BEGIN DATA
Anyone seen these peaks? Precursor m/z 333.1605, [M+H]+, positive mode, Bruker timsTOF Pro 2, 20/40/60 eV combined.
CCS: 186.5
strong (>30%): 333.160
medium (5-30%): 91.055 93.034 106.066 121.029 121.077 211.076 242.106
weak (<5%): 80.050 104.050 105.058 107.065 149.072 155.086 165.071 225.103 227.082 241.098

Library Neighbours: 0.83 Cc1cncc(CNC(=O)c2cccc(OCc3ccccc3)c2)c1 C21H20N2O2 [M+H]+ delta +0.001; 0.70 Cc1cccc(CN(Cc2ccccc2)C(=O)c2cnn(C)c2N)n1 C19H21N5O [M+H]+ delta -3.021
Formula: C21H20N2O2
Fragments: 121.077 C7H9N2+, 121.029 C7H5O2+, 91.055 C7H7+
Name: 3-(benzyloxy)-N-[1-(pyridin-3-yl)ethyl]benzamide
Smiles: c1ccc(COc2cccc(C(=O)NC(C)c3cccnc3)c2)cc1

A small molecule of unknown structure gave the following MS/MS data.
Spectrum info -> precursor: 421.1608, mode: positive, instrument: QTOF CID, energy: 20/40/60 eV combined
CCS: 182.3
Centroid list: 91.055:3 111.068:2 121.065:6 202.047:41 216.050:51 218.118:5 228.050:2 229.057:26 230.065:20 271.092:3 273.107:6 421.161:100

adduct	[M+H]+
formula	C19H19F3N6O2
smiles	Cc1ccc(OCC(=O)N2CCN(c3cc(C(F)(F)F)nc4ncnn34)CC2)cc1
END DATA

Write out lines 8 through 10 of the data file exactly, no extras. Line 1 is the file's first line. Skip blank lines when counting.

Fragments: 121.077 C7H9N2+, 121.029 C7H5O2+, 91.055 C7H7+
Name: 3-(benzyloxy)-N-[1-(pyridin-3-yl)ethyl]benzamide
Smiles: c1ccc(COc2cccc(C(=O)NC(C)c3cccnc3)c2)cc1